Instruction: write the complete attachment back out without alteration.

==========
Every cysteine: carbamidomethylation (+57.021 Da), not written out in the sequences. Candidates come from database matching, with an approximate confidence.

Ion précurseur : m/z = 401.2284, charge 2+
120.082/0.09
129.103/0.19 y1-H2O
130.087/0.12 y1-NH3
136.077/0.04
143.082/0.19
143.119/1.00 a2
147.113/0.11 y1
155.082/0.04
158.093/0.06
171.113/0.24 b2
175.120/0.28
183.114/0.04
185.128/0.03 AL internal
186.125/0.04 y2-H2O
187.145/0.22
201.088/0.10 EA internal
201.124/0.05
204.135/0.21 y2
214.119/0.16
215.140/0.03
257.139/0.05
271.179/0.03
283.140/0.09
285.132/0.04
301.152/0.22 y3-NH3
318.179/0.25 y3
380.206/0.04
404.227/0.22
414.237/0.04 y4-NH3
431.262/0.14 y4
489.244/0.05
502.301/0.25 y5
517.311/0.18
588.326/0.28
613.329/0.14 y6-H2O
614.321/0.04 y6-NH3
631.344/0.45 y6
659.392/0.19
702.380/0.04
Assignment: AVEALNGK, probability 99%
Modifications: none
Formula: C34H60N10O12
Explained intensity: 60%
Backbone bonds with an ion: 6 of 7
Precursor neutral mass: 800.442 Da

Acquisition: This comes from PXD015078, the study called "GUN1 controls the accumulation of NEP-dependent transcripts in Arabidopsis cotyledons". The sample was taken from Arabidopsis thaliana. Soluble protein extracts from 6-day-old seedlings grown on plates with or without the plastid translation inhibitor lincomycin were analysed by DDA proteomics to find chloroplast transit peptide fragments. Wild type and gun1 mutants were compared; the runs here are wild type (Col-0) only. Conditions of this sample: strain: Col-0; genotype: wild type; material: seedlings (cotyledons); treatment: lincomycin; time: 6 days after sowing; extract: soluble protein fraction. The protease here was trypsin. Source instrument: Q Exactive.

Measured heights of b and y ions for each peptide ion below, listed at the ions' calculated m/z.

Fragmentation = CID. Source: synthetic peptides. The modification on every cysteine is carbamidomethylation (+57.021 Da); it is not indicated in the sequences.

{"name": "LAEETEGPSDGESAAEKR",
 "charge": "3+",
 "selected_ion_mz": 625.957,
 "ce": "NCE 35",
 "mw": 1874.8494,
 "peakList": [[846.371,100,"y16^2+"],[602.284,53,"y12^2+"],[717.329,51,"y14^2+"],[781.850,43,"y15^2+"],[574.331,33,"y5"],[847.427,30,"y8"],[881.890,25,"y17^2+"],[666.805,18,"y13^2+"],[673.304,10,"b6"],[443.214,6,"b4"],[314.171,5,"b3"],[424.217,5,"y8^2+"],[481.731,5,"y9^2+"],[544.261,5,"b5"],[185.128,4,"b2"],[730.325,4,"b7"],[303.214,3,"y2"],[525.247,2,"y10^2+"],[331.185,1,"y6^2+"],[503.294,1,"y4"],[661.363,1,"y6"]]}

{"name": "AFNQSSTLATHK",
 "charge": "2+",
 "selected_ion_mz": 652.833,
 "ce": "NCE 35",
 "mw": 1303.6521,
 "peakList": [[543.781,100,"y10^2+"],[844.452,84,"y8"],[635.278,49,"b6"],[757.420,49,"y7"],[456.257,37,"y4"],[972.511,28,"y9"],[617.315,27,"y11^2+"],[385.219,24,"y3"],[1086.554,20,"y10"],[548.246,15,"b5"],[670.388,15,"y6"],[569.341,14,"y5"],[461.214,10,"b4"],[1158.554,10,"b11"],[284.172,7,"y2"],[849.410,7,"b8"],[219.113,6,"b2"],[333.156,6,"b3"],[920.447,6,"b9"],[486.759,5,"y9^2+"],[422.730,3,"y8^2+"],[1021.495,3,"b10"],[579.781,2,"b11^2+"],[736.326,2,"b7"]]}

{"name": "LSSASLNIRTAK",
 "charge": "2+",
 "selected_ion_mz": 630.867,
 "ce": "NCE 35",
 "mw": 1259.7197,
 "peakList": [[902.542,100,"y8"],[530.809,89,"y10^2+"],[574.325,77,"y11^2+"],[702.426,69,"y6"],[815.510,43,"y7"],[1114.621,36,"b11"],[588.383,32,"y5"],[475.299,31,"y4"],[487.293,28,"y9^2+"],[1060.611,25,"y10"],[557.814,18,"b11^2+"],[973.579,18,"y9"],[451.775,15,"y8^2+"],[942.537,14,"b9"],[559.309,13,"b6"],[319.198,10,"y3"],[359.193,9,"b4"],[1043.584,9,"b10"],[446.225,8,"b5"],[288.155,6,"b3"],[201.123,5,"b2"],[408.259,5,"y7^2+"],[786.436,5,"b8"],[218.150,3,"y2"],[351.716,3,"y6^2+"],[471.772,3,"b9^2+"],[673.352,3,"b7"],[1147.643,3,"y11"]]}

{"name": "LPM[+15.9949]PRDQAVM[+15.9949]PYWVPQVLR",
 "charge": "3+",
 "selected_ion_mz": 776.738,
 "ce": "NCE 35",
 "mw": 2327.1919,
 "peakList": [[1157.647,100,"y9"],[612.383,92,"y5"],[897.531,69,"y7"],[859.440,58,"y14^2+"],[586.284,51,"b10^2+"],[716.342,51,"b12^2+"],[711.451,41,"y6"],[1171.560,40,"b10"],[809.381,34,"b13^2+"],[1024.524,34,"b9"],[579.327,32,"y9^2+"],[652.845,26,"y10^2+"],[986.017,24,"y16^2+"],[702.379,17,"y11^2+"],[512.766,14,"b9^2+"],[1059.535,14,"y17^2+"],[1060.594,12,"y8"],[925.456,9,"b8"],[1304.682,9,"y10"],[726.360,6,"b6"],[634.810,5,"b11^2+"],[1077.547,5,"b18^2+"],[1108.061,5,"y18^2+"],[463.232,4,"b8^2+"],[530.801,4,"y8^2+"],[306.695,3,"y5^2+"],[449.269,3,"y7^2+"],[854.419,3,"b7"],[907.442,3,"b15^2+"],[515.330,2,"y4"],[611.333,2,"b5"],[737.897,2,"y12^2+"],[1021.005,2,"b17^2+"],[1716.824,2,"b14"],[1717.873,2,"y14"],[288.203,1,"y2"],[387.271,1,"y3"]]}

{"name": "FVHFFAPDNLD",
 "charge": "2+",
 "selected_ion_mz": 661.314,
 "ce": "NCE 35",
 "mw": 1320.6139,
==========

Every cysteine: carbamidomethylation (+57.021 Da), not written out in the sequences. Candidates come from database matching, with an approximate confidence.

Ion précurseur : m/z = 401.2284, charge 2+
120.082/0.09
129.103/0.19 y1-H2O
130.087/0.12 y1-NH3
136.077/0.04
143.082/0.19
143.119/1.00 a2
147.113/0.11 y1
155.082/0.04
158.093/0.06
171.113/0.24 b2
175.120/0.28
183.114/0.04
185.128/0.03 AL internal
186.125/0.04 y2-H2O
187.145/0.22
201.088/0.10 EA internal
201.124/0.05
204.135/0.21 y2
214.119/0.16
215.140/0.03
257.139/0.05
271.179/0.03
283.140/0.09
285.132/0.04
301.152/0.22 y3-NH3
318.179/0.25 y3
380.206/0.04
404.227/0.22
414.237/0.04 y4-NH3
431.262/0.14 y4
489.244/0.05
502.301/0.25 y5
517.311/0.18
588.326/0.28
613.329/0.14 y6-H2O
614.321/0.04 y6-NH3
631.344/0.45 y6
659.392/0.19
702.380/0.04
Assignment: AVEALNGK, probability 99%
Modifications: none
Formula: C34H60N10O12
Explained intensity: 60%
Backbone bonds with an ion: 6 of 7
Precursor neutral mass: 800.442 Da

Acquisition: This comes from PXD015078, the study called "GUN1 controls the accumulation of NEP-dependent transcripts in Arabidopsis cotyledons". The sample was taken from Arabidopsis thaliana. Soluble protein extracts from 6-day-old seedlings grown on plates with or without the plastid translation inhibitor lincomycin were analysed by DDA proteomics to find chloroplast transit peptide fragments. Wild type and gun1 mutants were compared; the runs here are wild type (Col-0) only. Conditions of this sample: strain: Col-0; genotype: wild type; material: seedlings (cotyledons); treatment: lincomycin; time: 6 days after sowing; extract: soluble protein fraction. The protease here was trypsin. Source instrument: Q Exactive.

Measured heights of b and y ions for each peptide ion below, listed at the ions' calculated m/z.

Fragmentation = CID. Source: synthetic peptides. The modification on every cysteine is carbamidomethylation (+57.021 Da); it is not indicated in the sequences.

{"name": "LAEETEGPSDGESAAEKR",
 "charge": "3+",
 "selected_ion_mz": 625.957,
 "ce": "NCE 35",
 "mw": 1874.8494,
 "peakList": [[846.371,100,"y16^2+"],[602.284,53,"y12^2+"],[717.329,51,"y14^2+"],[781.850,43,"y15^2+"],[574.331,33,"y5"],[847.427,30,"y8"],[881.890,25,"y17^2+"],[666.805,18,"y13^2+"],[673.304,10,"b6"],[443.214,6,"b4"],[314.171,5,"b3"],[424.217,5,"y8^2+"],[481.731,5,"y9^2+"],[544.261,5,"b5"],[185.128,4,"b2"],[730.325,4,"b7"],[303.214,3,"y2"],[525.247,2,"y10^2+"],[331.185,1,"y6^2+"],[503.294,1,"y4"],[661.363,1,"y6"]]}

{"name": "AFNQSSTLATHK",
 "charge": "2+",
 "selected_ion_mz": 652.833,
 "ce": "NCE 35",
 "mw": 1303.6521,
 "peakList": [[543.781,100,"y10^2+"],[844.452,84,"y8"],[635.278,49,"b6"],[757.420,49,"y7"],[456.257,37,"y4"],[972.511,28,"y9"],[617.315,27,"y11^2+"],[385.219,24,"y3"],[1086.554,20,"y10"],[548.246,15,"b5"],[670.388,15,"y6"],[569.341,14,"y5"],[461.214,10,"b4"],[1158.554,10,"b11"],[284.172,7,"y2"],[849.410,7,"b8"],[219.113,6,"b2"],[333.156,6,"b3"],[920.447,6,"b9"],[486.759,5,"y9^2+"],[422.730,3,"y8^2+"],[1021.495,3,"b10"],[579.781,2,"b11^2+"],[736.326,2,"b7"]]}

{"name": "LSSASLNIRTAK",
 "charge": "2+",
 "selected_ion_mz": 630.867,
 "ce": "NCE 35",
 "mw": 1259.7197,
 "peakList": [[902.542,100,"y8"],[530.809,89,"y10^2+"],[574.325,77,"y11^2+"],[702.426,69,"y6"],[815.510,43,"y7"],[1114.621,36,"b11"],[588.383,32,"y5"],[475.299,31,"y4"],[487.293,28,"y9^2+"],[1060.611,25,"y10"],[557.814,18,"b11^2+"],[973.579,18,"y9"],[451.775,15,"y8^2+"],[942.537,14,"b9"],[559.309,13,"b6"],[319.198,10,"y3"],[359.193,9,"b4"],[1043.584,9,"b10"],[446.225,8,"b5"],[288.155,6,"b3"],[201.123,5,"b2"],[408.259,5,"y7^2+"],[786.436,5,"b8"],[218.150,3,"y2"],[351.716,3,"y6^2+"],[471.772,3,"b9^2+"],[673.352,3,"b7"],[1147.643,3,"y11"]]}

{"name": "LPM[+15.9949]PRDQAVM[+15.9949]PYWVPQVLR",
 "charge": "3+",
 "selected_ion_mz": 776.738,
 "ce": "NCE 35",
 "mw": 2327.1919,
 "peakList": [[1157.647,100,"y9"],[612.383,92,"y5"],[897.531,69,"y7"],[859.440,58,"y14^2+"],[586.284,51,"b10^2+"],[716.342,51,"b12^2+"],[711.451,41,"y6"],[1171.560,40,"b10"],[809.381,34,"b13^2+"],[1024.524,34,"b9"],[579.327,32,"y9^2+"],[652.845,26,"y10^2+"],[986.017,24,"y16^2+"],[702.379,17,"y11^2+"],[512.766,14,"b9^2+"],[1059.535,14,"y17^2+"],[1060.594,12,"y8"],[925.456,9,"b8"],[1304.682,9,"y10"],[726.360,6,"b6"],[634.810,5,"b11^2+"],[1077.547,5,"b18^2+"],[1108.061,5,"y18^2+"],[463.232,4,"b8^2+"],[530.801,4,"y8^2+"],[306.695,3,"y5^2+"],[449.269,3,"y7^2+"],[854.419,3,"b7"],[907.442,3,"b15^2+"],[515.330,2,"y4"],[611.333,2,"b5"],[737.897,2,"y12^2+"],[1021.005,2,"b17^2+"],[1716.824,2,"b14"],[1717.873,2,"y14"],[288.203,1,"y2"],[387.271,1,"y3"]]}

{"name": "FVHFFAPDNLD",
 "charge": "2+",
 "selected_ion_mz": 661.314,
 "ce": "NCE 35",
 "mw": 1320.6139,